But for all of Franze’s romanticizing about the abundance of businesses on Swan Street and how it shaped the neighborhood in which he grew up, it was a new market that led to its decline—the drug market.

It was the late 1980s and the family grocer was dealing with a new family business on the block: the Robinson brothers drug cartel. During the few hours he’d spend each morning arranging and cleaning the greens, Franze witnessed Swan Street’s thriving open-air drug market through his storefront window.

Despite multiple complaints lodged by neighborhood residents and Franze himself, the police department never seemed to get a handle on the situation. Franze laments what he sees as the Albany Police Department’s lax approach to the Swan Street’s burgeoning drug problem, going so far as to say that the department “sacrificed North Swan Street to keep the drug problem contained.”

“It made it convenient that they knew where the stuff was,” Sal says. “I’d talk to police officers and they’d tell me, ‘Sal, we could curtail this thing in a month if we got the orders.’ And they never got the orders.”

“That was really the downfall [of the neighborhood],” Sal says, pushing his chair back from the table and crossing his arms. “That was the cause of so many people giving Swan Street a black eye.”

Franze fell ill in 1992, and the market was sold a year later to Ciprian Fabian, a Dominican native who moved to Albany from Brooklyn. Fabian inherited the same market and clientele, but went into business on a very different North Swan Street.

Where Sal Franze saw a thriving commercial district in the 1950s and ’60s, Fabian’s view is urban blight. Standing in front of Franze’s Market looking south, some of the city’s finer architecture fills the horizon over the cracked sidewalks, rough streets and clusters of crumpled cigarette packs and losing lottery tickets. North Swan Street’s housing stock is practically non-existent: From 2nd to Livingston Street the rows of dilapidated, boarded-up buildings are only broken by the decay of littered, vacant lots.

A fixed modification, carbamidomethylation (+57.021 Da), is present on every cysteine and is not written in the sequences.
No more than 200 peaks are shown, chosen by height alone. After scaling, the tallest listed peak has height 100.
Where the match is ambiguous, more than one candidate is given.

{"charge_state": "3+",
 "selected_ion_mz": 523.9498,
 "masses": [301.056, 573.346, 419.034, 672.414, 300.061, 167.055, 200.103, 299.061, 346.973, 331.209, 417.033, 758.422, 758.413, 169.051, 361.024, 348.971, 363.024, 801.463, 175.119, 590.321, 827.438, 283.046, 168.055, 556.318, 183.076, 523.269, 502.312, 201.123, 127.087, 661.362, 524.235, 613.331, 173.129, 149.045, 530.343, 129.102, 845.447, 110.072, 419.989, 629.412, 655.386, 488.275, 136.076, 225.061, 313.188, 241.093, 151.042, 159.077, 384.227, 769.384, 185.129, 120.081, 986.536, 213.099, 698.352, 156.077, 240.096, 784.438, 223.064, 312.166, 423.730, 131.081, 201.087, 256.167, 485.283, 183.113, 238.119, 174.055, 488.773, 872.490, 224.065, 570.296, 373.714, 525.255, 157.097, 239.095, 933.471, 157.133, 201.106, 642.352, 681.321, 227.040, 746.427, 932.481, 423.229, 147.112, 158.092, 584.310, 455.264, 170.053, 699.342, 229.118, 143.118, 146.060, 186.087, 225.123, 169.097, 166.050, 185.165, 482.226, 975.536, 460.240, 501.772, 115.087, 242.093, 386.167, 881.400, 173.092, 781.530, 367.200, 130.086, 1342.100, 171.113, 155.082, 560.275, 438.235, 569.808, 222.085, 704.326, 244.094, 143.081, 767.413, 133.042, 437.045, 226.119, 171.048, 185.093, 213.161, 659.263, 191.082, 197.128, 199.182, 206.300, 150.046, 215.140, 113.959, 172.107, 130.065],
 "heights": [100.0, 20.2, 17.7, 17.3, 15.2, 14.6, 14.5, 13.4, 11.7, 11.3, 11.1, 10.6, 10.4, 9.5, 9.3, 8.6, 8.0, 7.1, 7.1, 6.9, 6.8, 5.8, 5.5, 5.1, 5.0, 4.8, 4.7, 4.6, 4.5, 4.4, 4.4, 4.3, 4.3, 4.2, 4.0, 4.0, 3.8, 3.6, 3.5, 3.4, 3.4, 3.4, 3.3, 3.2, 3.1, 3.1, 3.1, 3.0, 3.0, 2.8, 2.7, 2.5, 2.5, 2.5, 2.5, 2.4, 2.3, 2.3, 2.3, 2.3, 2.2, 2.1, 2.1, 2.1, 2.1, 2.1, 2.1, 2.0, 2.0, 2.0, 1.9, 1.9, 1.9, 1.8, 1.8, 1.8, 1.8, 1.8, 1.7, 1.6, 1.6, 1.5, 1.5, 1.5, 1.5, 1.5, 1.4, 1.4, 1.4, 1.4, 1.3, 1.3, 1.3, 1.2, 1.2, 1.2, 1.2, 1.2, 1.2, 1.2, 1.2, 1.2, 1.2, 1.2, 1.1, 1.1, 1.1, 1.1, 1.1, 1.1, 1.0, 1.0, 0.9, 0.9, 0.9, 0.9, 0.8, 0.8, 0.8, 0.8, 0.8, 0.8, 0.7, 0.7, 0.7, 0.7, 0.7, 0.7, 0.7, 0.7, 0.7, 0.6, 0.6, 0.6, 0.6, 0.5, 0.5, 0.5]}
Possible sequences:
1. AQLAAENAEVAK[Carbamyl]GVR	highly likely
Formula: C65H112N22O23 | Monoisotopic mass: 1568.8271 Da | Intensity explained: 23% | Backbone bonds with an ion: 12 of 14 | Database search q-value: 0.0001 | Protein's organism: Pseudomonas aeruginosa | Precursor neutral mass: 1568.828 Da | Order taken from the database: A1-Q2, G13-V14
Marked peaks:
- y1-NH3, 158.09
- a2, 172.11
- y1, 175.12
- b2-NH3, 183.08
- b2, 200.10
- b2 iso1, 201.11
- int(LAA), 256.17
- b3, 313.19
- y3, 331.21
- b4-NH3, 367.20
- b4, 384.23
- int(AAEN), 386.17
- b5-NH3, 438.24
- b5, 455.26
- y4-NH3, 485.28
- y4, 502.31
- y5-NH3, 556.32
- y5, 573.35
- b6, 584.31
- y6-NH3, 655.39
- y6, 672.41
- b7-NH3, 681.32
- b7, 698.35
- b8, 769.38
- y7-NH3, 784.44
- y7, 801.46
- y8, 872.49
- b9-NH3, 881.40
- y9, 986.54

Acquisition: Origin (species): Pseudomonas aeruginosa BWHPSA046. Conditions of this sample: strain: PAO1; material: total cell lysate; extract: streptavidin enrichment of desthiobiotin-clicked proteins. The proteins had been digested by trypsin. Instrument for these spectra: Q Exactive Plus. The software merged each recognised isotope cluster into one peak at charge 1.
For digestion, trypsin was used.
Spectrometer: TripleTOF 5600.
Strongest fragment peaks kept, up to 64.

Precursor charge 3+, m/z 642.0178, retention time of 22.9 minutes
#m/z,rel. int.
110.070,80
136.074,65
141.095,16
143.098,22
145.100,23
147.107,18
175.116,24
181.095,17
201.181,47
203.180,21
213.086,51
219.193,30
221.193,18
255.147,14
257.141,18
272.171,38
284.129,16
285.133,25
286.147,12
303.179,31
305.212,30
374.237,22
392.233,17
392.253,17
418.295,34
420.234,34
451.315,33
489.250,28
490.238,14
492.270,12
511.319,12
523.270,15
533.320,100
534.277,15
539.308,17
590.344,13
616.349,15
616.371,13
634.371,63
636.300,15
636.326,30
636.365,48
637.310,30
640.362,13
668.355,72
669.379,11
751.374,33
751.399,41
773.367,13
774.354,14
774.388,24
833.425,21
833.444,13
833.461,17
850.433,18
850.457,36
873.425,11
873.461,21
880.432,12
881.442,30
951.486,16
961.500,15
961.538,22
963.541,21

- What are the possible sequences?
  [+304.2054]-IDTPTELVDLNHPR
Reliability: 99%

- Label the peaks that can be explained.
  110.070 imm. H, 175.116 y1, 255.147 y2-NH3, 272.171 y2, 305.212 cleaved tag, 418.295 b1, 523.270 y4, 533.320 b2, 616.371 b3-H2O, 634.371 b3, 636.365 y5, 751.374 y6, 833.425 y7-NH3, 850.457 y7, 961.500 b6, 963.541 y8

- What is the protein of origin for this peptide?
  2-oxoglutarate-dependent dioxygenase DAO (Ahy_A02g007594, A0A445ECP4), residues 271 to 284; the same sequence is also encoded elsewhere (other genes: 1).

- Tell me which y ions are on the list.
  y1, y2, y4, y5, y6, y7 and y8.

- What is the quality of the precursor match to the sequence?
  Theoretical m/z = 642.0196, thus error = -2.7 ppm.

Fabian was glad to hear that a story was being written about the history of his market, but he was clearly more concerned with the future.

“So what do you think, are they going to fix all this?” Fabian asks, gesturing through the window. “The city says they’re going to build some new houses here or something, but we’re still waiting.”

Despite a thin rain, a steady flow of the older shoppers and snack-seeking young adults walk through Franze’s doors Monday afternoon, many addressing Fabian by name. Fabian continues the store’s tradition of providing specialty items, like ox tail and smoked pork knuckles. Even though many such products can now be found in chain grocery stores, Fabian says he makes regular trips to New York City to pick up even niche-ier items, like bacalo, a salted fish used in a Spanish stew.

Fabian agrees with Franze’s view of the drug problem on North Swan Street, and even considered leaving the neighborhood for business ventures elsewhere. But with the arrest of the Robinson brothers a few years back, North Swan’s drug trade seems to have receded and the streets are safer.

“We get customers who come in the store that we’ve never seen and through conversation find out that they’ve lived here for 15, 20 years,” said Nicolas Mojica, Fabian’s brother-in-law, who also works at Franze’s. “They would tell us that they never came out because they didn’t feel safe. But it’s not as bad as it was. You feel safer now at least.”

Fabian concurs, saying that the police now come to visit with him and ask if any of the neighborhood kids are bothering his customers. Fabian is now hoping that the city will keep its promise to bring some kind of economic development to North Swan.

“They came down here and talked about money for fixing the storefront, but they’ve talked a lot,” he says. “I believe it when I see it.”